Some singers have a very distinctive sound. But how do they achieve their trademark tones? This article takes a look at some of the recording techniques used to create some of the most iconic sounds in the world of music. The good news is that most of these techniques can be recreated to some extent in a fairly simple home-studio set-up. Some of these pro tips might give your track that kick you’ve been looking for.
That backing vocal sound
Everybody knows the sound we are talking about here – those magnificent backing vocals that can be heard on Bohemian Rhapsody. You’d think it was a choir of 100 people singing it, and you’d be right, although most of them were Freddie Mercury.
The trick is actually quite simple – It’s layering. It was the result of syncing up two 16-track machines and recording Mercury and the others multiple times singing the same parts to create the huge orchestral effect we can hear on the record.
If you listen carefully you can make out who is singing each part. Some bits are just Freddie: “Magnifico-o-o-o-o!,” “Never, never, never, let me go – Oh-oh-oh-oh!” You can definitely hear Roger Taylor joining in for “Galileo” and Brian May also joined in the create the huge sound we hear. It is interesting to note that their producer Roy Thomas Baker was also a fan of recording vocals with the effects already in place rather than adding them in during the mixing stage.
He repeated this recording technique with American band The Cars using a Stephens 40-track tape machine with Dolby SR. He’d have the 3 singers around one microphone and do 8 takes of the exact same part. He repeated this for the other vocal parts of the song to eventually end up with a staggering 72 vocalists singing a 3-part harmony.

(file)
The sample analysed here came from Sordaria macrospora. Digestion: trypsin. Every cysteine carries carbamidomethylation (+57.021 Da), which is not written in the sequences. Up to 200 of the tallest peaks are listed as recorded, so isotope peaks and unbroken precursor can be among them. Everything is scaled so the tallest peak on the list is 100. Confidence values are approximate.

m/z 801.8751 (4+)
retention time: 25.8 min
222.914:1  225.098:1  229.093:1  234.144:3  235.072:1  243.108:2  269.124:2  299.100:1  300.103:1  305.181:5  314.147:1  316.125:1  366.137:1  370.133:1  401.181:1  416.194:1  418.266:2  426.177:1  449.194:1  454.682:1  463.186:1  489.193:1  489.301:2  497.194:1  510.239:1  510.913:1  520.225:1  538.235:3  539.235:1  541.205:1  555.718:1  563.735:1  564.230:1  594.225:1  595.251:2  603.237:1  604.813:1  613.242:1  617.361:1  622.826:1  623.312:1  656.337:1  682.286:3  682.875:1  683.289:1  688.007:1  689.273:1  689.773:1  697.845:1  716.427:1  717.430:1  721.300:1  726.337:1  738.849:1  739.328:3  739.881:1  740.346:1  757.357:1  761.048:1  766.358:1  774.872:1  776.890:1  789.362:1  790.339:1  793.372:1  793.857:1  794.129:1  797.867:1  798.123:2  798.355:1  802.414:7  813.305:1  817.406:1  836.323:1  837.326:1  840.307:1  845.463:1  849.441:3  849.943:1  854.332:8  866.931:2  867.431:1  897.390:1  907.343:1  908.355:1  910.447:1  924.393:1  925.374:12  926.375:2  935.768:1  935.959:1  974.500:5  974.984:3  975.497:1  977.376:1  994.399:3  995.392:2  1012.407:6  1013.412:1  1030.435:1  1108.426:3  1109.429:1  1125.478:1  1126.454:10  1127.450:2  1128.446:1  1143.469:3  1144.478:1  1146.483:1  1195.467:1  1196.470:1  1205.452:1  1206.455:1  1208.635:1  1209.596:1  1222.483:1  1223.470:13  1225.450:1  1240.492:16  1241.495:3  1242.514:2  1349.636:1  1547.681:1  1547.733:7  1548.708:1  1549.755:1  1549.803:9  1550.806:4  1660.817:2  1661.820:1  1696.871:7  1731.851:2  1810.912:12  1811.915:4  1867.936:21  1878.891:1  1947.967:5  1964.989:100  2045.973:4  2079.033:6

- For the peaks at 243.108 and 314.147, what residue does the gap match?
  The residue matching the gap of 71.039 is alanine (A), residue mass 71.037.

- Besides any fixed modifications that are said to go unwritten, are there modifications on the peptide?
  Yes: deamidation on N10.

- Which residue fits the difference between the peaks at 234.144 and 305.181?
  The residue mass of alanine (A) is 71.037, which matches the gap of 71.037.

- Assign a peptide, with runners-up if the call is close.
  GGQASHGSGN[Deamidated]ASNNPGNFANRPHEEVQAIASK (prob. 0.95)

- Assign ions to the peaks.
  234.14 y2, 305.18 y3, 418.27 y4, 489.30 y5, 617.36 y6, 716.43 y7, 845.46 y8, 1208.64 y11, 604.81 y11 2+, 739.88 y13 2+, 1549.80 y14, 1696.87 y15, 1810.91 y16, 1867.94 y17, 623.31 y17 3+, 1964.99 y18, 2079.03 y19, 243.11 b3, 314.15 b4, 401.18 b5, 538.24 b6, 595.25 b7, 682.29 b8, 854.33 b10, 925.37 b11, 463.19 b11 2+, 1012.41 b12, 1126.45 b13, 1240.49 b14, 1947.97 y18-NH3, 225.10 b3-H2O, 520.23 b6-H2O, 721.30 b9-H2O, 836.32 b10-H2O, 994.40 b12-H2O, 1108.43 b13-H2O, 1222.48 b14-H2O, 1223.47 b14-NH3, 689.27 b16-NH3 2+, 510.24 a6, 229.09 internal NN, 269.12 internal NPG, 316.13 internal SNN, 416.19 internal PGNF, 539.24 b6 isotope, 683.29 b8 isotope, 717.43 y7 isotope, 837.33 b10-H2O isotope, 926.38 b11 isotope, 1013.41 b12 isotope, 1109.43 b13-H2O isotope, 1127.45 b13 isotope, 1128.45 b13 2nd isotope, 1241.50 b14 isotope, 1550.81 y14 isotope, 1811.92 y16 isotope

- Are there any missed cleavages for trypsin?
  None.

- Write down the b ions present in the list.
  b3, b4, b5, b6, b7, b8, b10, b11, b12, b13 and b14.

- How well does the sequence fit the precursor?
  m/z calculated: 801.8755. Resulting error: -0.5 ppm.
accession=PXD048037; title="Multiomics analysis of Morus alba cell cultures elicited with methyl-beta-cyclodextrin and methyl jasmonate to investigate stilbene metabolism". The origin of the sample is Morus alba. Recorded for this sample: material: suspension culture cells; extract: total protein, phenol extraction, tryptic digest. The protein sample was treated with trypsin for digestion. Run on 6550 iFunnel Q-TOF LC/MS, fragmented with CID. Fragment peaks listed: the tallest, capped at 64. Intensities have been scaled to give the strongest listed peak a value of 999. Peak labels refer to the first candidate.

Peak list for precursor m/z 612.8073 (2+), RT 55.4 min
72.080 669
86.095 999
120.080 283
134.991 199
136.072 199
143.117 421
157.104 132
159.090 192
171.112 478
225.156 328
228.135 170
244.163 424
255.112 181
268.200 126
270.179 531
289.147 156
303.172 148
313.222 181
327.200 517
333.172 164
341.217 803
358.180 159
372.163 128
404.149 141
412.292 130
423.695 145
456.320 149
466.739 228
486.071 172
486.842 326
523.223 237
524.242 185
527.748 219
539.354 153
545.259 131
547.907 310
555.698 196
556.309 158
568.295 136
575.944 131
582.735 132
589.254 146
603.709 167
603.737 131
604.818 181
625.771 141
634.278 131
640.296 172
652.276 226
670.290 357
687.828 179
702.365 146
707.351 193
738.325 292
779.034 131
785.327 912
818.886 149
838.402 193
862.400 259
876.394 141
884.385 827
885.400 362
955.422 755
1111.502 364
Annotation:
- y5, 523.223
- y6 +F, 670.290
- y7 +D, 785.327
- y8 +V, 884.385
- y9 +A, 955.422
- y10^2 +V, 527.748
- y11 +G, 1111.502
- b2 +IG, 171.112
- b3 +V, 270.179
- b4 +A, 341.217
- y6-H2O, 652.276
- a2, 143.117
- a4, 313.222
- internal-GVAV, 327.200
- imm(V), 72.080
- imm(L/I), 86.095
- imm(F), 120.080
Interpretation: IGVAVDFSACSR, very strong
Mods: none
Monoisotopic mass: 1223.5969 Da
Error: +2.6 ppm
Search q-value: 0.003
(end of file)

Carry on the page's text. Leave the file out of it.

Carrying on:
Another trick that Baker adopted was to hit the tape with as hot a signal as possible in order to get that loud but compressed sound. He did this successfully with other bands too such as Starcastle and Journey and it really kicked up the volume of the track to maximise the effect it had when played on the radio. This mentality of ridiculously loud master tracks is still prevalent which sadly destroys some of the subtleties and dynamics of modern recordings.
This orchestra-like vocal technique had been done previously by the likes of The Beach Boys but Queen really took it to the next level (we think you’ll agree).
Casablancas’ distorted voice
When lead singer of The Strokes Julian Casablancas was recording the album ‘Is This It’ he was looking for a vocal sound that (in his own words) “had its tie loosened’. It’s a really distinctive vocal performance that really makes the record what it is.